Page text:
|Courtesy of www.Piet-Mondrian.org|
The Red Tree, one of the most important in Mondrian s series on the tree theme, was done in the same year as the Windmill in Sunlight. In its color range and brushwork, and above all in its conception of nature, it shows many points of contact with that other picture. Here too there seems to be a definite influence of Vincent van Gogh's work. The painting recalls certain of Vincent's pictures of trees, particularly olive trees and cypresses, in which the brushwork, along with the simplification of color, plays so important a part. But reference to these paintings is not by itself sufficient to explain the origin and character of the Red Tree.
A good deal is known about the history of this canvas. There are several sketches and studies for it, making it possible to assign the picture its place in Mondrian's evolution. The remarkably thoroughgoing simplification of the color range and the trend toward nonnaturalistic colors, much more evident and decisive than in his previous paintings, are the most striking characteristics of the canvas, confirming the emphasis on color that preoccupied Mondrian throughout 1908. In that year, during which his horizon opened out toward international art, color was his chief concern, the most important new factor. And the way in which he here revolts against tonalism and collects his entire experience into the concordance of blue and red shows him for the first time to be an independent discoverer, an artist capable of developing a style of his own.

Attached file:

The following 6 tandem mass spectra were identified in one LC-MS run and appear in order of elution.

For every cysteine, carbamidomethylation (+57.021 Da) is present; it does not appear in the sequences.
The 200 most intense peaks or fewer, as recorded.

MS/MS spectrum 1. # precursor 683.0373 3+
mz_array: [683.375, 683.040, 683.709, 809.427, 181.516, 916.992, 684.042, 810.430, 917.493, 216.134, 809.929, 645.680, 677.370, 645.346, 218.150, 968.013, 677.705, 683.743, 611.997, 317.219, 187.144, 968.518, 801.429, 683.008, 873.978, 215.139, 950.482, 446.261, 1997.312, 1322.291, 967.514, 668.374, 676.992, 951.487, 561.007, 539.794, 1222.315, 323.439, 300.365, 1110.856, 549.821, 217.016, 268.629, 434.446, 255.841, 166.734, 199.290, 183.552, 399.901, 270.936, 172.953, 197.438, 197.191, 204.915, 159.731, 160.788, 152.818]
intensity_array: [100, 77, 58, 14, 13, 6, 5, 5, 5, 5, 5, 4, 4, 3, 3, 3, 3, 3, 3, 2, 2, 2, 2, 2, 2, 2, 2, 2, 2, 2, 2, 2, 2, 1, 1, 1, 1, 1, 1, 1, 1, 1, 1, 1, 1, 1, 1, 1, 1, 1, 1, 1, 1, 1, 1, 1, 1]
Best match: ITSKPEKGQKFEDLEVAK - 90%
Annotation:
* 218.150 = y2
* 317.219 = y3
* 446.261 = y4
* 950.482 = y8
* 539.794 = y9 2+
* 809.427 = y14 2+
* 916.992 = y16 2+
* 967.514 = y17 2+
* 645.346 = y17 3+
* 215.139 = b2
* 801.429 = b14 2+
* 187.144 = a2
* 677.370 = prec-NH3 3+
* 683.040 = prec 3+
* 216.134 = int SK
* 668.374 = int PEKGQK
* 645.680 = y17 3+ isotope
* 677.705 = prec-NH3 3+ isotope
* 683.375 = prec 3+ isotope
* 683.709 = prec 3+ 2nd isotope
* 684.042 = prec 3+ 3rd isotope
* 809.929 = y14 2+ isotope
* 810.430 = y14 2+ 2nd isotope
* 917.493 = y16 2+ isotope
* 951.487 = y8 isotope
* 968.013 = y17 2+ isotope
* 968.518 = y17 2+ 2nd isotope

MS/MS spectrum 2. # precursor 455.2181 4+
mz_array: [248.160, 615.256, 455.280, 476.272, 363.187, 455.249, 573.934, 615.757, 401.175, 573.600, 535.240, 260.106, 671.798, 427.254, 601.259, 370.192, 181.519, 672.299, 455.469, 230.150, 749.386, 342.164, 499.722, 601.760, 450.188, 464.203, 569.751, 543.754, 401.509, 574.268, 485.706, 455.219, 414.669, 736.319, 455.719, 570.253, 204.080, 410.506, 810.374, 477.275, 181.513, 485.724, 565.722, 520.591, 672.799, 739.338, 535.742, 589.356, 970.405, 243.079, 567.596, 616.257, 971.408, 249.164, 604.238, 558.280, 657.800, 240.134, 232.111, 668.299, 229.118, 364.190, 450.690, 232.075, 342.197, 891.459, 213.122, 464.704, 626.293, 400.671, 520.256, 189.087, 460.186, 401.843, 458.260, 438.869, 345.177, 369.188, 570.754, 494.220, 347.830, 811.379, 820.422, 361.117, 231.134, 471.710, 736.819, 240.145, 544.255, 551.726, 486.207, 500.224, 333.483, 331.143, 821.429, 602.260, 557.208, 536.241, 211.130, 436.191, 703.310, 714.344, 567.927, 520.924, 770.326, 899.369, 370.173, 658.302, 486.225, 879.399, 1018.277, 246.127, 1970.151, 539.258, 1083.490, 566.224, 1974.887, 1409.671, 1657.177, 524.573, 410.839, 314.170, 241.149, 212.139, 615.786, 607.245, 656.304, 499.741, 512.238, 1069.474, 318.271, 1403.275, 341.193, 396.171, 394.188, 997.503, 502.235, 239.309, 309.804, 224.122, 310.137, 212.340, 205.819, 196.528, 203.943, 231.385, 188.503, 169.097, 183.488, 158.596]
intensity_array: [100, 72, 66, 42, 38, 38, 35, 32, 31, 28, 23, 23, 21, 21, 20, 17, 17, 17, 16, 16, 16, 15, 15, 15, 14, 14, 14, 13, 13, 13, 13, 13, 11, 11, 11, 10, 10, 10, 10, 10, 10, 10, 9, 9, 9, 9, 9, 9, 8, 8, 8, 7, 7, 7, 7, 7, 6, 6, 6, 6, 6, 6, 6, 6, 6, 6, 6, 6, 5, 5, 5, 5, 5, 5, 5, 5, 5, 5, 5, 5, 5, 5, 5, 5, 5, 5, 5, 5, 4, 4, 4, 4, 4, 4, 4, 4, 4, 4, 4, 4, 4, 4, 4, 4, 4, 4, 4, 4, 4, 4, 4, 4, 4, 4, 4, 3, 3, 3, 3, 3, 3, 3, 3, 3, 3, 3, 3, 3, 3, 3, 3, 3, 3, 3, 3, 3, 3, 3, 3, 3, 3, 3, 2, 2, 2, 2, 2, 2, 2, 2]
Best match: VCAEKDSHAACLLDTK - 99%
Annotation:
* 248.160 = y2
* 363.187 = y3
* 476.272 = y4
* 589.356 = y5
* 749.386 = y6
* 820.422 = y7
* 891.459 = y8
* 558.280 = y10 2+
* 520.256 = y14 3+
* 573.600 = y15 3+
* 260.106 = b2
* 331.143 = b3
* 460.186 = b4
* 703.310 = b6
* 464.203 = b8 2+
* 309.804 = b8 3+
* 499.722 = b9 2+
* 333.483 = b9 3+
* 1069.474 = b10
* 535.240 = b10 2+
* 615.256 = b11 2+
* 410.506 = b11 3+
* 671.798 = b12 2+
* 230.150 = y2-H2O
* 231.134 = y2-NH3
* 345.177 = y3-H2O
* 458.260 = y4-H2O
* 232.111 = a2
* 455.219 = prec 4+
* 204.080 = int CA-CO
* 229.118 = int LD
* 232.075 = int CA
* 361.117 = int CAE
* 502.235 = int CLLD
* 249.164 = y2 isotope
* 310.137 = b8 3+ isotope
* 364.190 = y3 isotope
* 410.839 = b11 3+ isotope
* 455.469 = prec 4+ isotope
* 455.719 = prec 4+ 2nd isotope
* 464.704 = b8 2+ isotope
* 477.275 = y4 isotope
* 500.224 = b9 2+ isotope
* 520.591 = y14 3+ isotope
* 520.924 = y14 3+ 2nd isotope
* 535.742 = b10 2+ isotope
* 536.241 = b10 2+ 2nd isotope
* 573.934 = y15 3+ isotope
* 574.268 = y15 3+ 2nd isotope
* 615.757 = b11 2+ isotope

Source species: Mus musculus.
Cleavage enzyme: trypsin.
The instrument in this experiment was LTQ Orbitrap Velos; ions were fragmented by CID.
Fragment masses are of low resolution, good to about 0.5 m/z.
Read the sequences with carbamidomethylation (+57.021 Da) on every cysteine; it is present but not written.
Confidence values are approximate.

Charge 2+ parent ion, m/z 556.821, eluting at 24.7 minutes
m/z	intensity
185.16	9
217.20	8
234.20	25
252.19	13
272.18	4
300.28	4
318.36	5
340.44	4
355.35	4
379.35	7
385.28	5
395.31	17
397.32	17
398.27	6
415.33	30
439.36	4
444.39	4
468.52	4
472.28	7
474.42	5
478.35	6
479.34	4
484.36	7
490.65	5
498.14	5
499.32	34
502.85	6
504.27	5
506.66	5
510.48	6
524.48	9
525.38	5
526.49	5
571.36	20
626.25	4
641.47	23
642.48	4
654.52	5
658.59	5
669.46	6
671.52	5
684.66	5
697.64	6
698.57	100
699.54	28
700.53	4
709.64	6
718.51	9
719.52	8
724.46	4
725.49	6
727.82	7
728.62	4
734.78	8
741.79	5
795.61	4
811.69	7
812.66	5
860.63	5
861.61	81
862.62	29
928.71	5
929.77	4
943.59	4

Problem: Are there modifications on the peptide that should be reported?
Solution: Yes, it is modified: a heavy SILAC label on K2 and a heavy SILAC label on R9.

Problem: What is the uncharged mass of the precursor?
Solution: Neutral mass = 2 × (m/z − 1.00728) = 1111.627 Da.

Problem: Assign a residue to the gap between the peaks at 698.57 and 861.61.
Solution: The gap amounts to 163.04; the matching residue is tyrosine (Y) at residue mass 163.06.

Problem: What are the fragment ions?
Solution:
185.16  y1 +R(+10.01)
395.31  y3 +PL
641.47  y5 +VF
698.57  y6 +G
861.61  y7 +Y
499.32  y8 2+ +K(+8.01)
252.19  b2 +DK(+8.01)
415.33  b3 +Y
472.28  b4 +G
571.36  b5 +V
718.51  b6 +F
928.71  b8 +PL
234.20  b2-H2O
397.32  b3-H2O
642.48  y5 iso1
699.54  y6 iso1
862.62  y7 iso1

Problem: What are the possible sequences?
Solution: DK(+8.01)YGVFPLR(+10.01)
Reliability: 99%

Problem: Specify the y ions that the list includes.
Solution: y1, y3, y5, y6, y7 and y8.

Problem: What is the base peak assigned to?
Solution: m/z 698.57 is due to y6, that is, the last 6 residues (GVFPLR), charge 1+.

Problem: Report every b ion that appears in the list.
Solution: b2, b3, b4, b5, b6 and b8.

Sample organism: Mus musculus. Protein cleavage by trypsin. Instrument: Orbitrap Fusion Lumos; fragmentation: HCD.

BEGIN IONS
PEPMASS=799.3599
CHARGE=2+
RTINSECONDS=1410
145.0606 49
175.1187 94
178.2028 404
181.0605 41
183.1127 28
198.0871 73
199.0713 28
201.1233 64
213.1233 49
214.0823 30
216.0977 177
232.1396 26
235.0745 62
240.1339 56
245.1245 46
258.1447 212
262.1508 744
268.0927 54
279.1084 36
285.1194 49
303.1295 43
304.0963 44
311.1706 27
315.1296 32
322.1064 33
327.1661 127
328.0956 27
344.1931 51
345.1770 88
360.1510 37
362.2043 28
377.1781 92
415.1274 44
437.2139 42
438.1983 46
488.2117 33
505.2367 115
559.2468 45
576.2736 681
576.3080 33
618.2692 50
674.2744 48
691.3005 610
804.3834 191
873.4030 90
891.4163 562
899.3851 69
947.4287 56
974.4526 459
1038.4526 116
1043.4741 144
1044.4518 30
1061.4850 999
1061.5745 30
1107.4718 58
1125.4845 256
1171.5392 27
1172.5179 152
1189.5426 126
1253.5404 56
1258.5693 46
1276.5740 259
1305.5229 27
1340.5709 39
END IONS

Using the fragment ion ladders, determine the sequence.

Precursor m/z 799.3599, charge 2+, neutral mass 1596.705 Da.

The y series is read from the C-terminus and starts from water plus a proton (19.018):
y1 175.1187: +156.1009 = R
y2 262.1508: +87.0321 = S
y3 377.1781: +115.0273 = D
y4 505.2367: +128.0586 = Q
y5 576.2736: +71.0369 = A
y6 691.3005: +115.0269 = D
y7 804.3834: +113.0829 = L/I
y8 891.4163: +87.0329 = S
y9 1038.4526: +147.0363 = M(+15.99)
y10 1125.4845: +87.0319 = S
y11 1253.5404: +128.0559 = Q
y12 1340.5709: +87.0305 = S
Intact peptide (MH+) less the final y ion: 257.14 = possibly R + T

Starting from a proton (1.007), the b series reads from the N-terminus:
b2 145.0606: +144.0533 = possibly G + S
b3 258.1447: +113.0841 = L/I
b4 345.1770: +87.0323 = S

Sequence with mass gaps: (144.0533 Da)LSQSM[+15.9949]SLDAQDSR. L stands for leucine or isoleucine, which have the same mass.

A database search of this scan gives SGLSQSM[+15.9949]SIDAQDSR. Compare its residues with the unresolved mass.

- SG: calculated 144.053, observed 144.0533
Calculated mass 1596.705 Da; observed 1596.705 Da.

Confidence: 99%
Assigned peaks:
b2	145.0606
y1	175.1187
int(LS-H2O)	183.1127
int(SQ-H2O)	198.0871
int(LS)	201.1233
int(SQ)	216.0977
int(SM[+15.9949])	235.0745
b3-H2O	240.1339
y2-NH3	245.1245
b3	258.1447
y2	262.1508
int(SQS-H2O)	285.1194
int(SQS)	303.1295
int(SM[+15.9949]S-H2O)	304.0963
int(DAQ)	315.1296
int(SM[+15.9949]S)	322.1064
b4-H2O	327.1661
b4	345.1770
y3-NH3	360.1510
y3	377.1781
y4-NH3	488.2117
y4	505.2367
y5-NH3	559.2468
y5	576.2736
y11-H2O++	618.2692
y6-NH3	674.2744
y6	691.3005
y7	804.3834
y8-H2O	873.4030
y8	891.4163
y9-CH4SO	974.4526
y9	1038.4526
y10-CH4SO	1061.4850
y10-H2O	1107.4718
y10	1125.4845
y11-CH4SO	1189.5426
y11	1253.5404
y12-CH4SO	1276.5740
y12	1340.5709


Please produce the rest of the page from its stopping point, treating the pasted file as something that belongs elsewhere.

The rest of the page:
But this individual, personal style is not marked by the new acquisition of color alone. With respect to form, also, the Red Tree ranges far beyond the initial impression of nature. For comparison with the preliminary studies makes it evident that in the painting Mondrian has interpreted his impression of reality, transformed it into an idiom of his own: all the details of the tree's appearance, which in nature give a spatial effect, are straightened out on the pictorial surface, so that the linear structure of the brush strokes produces an almost completely flat impression. The spatial dimension of depth is suggested by the color, by the deep blue that Vincent van Gogh identified with infinity. This use of color, this intense and spatially suggestive contrast of red (close by) and blue (receding), has a meaning that is not merely descriptive. As David Lewis points out, supporting his contention with quotations, it is primarily symbolic and evocative. This means nothing other than that in this painting Mondrian wanted to set down his entire vision of nature, his credo as regards the world: the calm prevailing over the entire picture, despite the violence of the tree's movement, is that of an equilibrium - the equilibrium which Mondrian wished to triumph over the tragedy of facts.